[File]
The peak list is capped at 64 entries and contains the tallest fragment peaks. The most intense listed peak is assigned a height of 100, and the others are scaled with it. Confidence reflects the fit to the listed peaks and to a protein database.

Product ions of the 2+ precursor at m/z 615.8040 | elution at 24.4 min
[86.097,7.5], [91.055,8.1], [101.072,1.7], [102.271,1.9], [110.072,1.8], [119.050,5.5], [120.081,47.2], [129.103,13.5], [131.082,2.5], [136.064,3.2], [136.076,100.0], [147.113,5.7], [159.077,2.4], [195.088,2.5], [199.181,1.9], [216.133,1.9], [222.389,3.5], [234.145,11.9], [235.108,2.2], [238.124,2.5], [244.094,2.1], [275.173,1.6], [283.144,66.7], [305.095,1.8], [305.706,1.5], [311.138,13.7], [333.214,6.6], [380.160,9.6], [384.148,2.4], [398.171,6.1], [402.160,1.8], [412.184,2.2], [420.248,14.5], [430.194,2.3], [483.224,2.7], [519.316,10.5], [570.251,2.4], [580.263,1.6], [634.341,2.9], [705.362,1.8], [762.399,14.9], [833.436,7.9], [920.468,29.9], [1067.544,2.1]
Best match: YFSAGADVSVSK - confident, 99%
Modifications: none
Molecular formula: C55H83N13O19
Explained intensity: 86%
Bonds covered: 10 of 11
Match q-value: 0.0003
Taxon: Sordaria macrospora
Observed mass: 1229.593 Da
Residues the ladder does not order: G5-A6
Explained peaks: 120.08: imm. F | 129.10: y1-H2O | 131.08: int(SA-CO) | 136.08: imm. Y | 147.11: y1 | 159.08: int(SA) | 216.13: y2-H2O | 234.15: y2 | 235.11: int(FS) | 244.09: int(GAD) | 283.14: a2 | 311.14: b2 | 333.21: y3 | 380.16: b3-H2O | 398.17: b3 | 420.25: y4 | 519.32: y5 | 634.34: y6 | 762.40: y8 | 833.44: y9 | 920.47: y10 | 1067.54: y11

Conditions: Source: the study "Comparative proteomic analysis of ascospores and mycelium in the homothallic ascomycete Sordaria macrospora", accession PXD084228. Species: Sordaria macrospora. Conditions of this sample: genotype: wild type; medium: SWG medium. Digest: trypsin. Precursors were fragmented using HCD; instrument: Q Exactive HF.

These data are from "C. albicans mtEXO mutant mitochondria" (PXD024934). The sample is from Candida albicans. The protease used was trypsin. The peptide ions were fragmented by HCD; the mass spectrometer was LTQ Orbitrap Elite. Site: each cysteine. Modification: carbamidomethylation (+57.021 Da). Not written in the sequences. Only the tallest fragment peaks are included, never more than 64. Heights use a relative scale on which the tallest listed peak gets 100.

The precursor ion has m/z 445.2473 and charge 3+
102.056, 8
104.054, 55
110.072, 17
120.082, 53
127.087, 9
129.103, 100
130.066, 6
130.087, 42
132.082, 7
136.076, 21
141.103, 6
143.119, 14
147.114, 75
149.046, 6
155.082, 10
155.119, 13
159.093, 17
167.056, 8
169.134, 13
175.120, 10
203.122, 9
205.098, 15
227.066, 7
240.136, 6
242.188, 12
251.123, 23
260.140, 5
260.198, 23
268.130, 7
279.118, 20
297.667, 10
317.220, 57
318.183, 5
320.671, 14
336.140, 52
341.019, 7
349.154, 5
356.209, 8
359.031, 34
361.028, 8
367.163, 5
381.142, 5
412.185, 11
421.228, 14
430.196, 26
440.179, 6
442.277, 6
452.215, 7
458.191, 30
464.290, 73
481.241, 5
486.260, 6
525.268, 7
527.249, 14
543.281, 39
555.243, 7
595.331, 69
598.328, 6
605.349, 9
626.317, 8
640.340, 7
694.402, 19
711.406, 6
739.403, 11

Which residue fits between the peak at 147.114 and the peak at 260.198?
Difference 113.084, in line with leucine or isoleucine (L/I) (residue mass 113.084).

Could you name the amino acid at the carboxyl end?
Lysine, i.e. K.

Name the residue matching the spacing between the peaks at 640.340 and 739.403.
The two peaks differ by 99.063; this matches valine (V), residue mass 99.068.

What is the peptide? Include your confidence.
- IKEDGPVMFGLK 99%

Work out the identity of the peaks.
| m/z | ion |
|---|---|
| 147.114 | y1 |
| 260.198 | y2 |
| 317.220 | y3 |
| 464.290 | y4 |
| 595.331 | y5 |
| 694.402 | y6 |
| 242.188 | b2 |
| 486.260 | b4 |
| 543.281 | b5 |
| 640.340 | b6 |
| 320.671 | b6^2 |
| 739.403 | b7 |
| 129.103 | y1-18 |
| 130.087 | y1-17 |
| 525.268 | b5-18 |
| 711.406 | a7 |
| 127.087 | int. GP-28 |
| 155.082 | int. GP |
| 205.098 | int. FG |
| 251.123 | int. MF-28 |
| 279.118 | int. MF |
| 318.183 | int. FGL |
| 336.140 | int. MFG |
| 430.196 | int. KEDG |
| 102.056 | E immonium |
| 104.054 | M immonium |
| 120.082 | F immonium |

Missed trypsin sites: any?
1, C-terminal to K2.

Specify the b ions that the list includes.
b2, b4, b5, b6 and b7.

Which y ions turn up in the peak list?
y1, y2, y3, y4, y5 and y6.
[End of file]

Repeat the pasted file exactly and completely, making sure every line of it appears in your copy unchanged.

The peak list is capped at 64 entries and contains the tallest fragment peaks. The most intense listed peak is assigned a height of 100, and the others are scaled with it. Confidence reflects the fit to the listed peaks and to a protein database.

Product ions of the 2+ precursor at m/z 615.8040 | elution at 24.4 min
[86.097,7.5], [91.055,8.1], [101.072,1.7], [102.271,1.9], [110.072,1.8], [119.050,5.5], [120.081,47.2], [129.103,13.5], [131.082,2.5], [136.064,3.2], [136.076,100.0], [147.113,5.7], [159.077,2.4], [195.088,2.5], [199.181,1.9], [216.133,1.9], [222.389,3.5], [234.145,11.9], [235.108,2.2], [238.124,2.5], [244.094,2.1], [275.173,1.6], [283.144,66.7], [305.095,1.8], [305.706,1.5], [311.138,13.7], [333.214,6.6], [380.160,9.6], [384.148,2.4], [398.171,6.1], [402.160,1.8], [412.184,2.2], [420.248,14.5], [430.194,2.3], [483.224,2.7], [519.316,10.5], [570.251,2.4], [580.263,1.6], [634.341,2.9], [705.362,1.8], [762.399,14.9], [833.436,7.9], [920.468,29.9], [1067.544,2.1]
Best match: YFSAGADVSVSK - confident, 99%
Modifications: none
Molecular formula: C55H83N13O19
Explained intensity: 86%
Bonds covered: 10 of 11
Match q-value: 0.0003
Taxon: Sordaria macrospora
Observed mass: 1229.593 Da
Residues the ladder does not order: G5-A6
Explained peaks: 120.08: imm. F | 129.10: y1-H2O | 131.08: int(SA-CO) | 136.08: imm. Y | 147.11: y1 | 159.08: int(SA) | 216.13: y2-H2O | 234.15: y2 | 235.11: int(FS) | 244.09: int(GAD) | 283.14: a2 | 311.14: b2 | 333.21: y3 | 380.16: b3-H2O | 398.17: b3 | 420.25: y4 | 519.32: y5 | 634.34: y6 | 762.40: y8 | 833.44: y9 | 920.47: y10 | 1067.54: y11

Conditions: Source: the study "Comparative proteomic analysis of ascospores and mycelium in the homothallic ascomycete Sordaria macrospora", accession PXD084228. Species: Sordaria macrospora. Conditions of this sample: genotype: wild type; medium: SWG medium. Digest: trypsin. Precursors were fragmented using HCD; instrument: Q Exactive HF.

These data are from "C. albicans mtEXO mutant mitochondria" (PXD024934). The sample is from Candida albicans. The protease used was trypsin. The peptide ions were fragmented by HCD; the mass spectrometer was LTQ Orbitrap Elite. Site: each cysteine. Modification: carbamidomethylation (+57.021 Da). Not written in the sequences. Only the tallest fragment peaks are included, never more than 64. Heights use a relative scale on which the tallest listed peak gets 100.

The precursor ion has m/z 445.2473 and charge 3+
102.056, 8
104.054, 55
110.072, 17
120.082, 53
127.087, 9
129.103, 100
130.066, 6
130.087, 42
132.082, 7
136.076, 21
141.103, 6
143.119, 14
147.114, 75
149.046, 6
155.082, 10
155.119, 13
159.093, 17
167.056, 8
169.134, 13
175.120, 10
203.122, 9
205.098, 15
227.066, 7
240.136, 6
242.188, 12
251.123, 23
260.140, 5
260.198, 23
268.130, 7
279.118, 20
297.667, 10
317.220, 57
318.183, 5
320.671, 14
336.140, 52
341.019, 7
349.154, 5
356.209, 8
359.031, 34
361.028, 8
367.163, 5
381.142, 5
412.185, 11
421.228, 14
430.196, 26
440.179, 6
442.277, 6
452.215, 7
458.191, 30
464.290, 73
481.241, 5
486.260, 6
525.268, 7
527.249, 14
543.281, 39
555.243, 7
595.331, 69
598.328, 6
605.349, 9
626.317, 8
640.340, 7
694.402, 19
711.406, 6
739.403, 11

Which residue fits between the peak at 147.114 and the peak at 260.198?
Difference 113.084, in line with leucine or isoleucine (L/I) (residue mass 113.084).

Could you name the amino acid at the carboxyl end?
Lysine, i.e. K.

Name the residue matching the spacing between the peaks at 640.340 and 739.403.
The two peaks differ by 99.063; this matches valine (V), residue mass 99.068.

What is the peptide? Include your confidence.
- IKEDGPVMFGLK 99%

Work out the identity of the peaks.
| m/z | ion |
|---|---|
| 147.114 | y1 |
| 260.198 | y2 |
| 317.220 | y3 |
| 464.290 | y4 |
| 595.331 | y5 |
| 694.402 | y6 |
| 242.188 | b2 |
| 486.260 | b4 |
| 543.281 | b5 |
| 640.340 | b6 |
| 320.671 | b6^2 |
| 739.403 | b7 |
| 129.103 | y1-18 |
| 130.087 | y1-17 |
| 525.268 | b5-18 |
| 711.406 | a7 |
| 127.087 | int. GP-28 |
| 155.082 | int. GP |
| 205.098 | int. FG |
| 251.123 | int. MF-28 |
| 279.118 | int. MF |
| 318.183 | int. FGL |
| 336.140 | int. MFG |
| 430.196 | int. KEDG |
| 102.056 | E immonium |
| 104.054 | M immonium |
| 120.082 | F immonium |

Missed trypsin sites: any?
1, C-terminal to K2.

Specify the b ions that the list includes.
b2, b4, b5, b6 and b7.

Which y ions turn up in the peak list?
y1, y2, y3, y4, y5 and y6.